I know a lot of people are going to be astounded when I saw this, but I’ve never read Nineteen Eighty-Four, mainly because when I took in English in High School, I switched constantly between Honors and Regular, meaning I missed out on certain books and re-read ones I had already read before. (Still don’t understand how high schoolers don’t like Shakespeare. Always liked that.) Either way, I just started it now, and I like it so far.
My general impression is not so much happening action wise, but a lot of world and character building. I’m only on page 36, so it may be too soon to make any general comments, but I feel like this book is more on an author exploration of a what-if we lived in a totalitarianism society? The comments are really deep and exploratory, really diving into the character’s conscious and thoughts, and what really brings these pages to life are the parts exploring humans social behavior.
Orwell has really delved into bringing some of the psychology of these governments to life.
In a lucid moment Winston found that he was shouting with the others and kicking his heel violently against the rung of his chair. The horrible thing about the Two Minutes Hate was not that one was obliged to act a part, but that it was impossible to avoid joining in. Within thirty seconds any pretense was always unnecessary. A hideous ecstasy of fear and vindictiveness, a desire to kill, to torture… (Orwell 14)
I really liked how this discussed the theory of mob think, Even though I have not taken psychology, I have heard of this before, and in my mind this made sense and sounded like an exact description. Even though the character did not feel like they have to act, because of the feeling of the crowd, he was ‘forced’ to participate. To me, this felt very realistic and truthful, and I loved the character’s reaction to it:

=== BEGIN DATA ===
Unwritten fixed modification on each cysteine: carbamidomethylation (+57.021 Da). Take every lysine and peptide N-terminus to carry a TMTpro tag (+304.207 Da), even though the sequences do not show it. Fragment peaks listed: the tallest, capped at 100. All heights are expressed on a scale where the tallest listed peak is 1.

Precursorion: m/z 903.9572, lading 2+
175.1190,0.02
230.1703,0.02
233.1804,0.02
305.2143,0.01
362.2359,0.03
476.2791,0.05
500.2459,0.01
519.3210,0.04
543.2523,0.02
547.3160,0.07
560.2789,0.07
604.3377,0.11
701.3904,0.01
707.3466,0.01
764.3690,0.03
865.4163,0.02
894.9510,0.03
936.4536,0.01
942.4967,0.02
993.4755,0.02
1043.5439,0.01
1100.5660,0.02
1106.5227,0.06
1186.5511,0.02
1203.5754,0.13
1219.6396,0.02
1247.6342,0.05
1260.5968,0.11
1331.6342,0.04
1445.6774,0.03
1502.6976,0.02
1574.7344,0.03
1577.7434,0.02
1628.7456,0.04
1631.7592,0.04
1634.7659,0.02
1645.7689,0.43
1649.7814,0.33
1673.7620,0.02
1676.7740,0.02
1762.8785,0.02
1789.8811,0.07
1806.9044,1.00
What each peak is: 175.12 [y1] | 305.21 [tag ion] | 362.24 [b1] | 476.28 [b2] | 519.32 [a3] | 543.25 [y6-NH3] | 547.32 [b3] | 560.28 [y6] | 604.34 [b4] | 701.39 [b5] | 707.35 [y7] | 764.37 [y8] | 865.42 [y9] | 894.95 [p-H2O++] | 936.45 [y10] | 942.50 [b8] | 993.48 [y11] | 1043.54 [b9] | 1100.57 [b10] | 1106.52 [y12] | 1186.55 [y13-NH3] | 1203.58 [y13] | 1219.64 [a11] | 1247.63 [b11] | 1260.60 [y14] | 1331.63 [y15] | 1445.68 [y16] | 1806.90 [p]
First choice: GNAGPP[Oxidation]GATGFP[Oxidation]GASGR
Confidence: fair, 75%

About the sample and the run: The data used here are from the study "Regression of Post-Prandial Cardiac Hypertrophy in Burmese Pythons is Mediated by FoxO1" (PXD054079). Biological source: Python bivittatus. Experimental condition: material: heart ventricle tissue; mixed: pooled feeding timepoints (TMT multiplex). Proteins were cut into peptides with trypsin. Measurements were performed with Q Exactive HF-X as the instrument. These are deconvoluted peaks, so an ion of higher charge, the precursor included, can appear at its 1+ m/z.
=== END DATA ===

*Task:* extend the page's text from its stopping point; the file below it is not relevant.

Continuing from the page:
Winston’s entrails seemed to grow cold. In the Two Minutes Hate he could not help sharing in the general delirium, but this subhuman chanting of “B-B!…B-B!” always filled him with horror. Of course he chanted with the rest: it was impossible to do otherwise. (Orwell 17)
This above only stated how Winston feels, and although it doesn’t give us any new information besides this character’s single reaction, and it was a very strong paragraph. And to be fair, even though nothing of particular interest has happened in the book yet (besides writing in a diary), this book has kept me caught just because of the character’s reactions and reflections on his memory and of current society.
I think this is Orwell’s strength so far: Writing about feelings. I don’t know whether he has explored human nature or social behavior, but I feel like what he writes is very truthful and observant and makes some wonderful comments on how we behave.
TLDR: Orwell’s 1984 book is good so far, and his strength is writing about the social behaviors of people in a totalitarian society.
Orwell, George. Nineteen Eighty-Four. Centennial ed. New York, NY: Penguin Group, 2003. Print.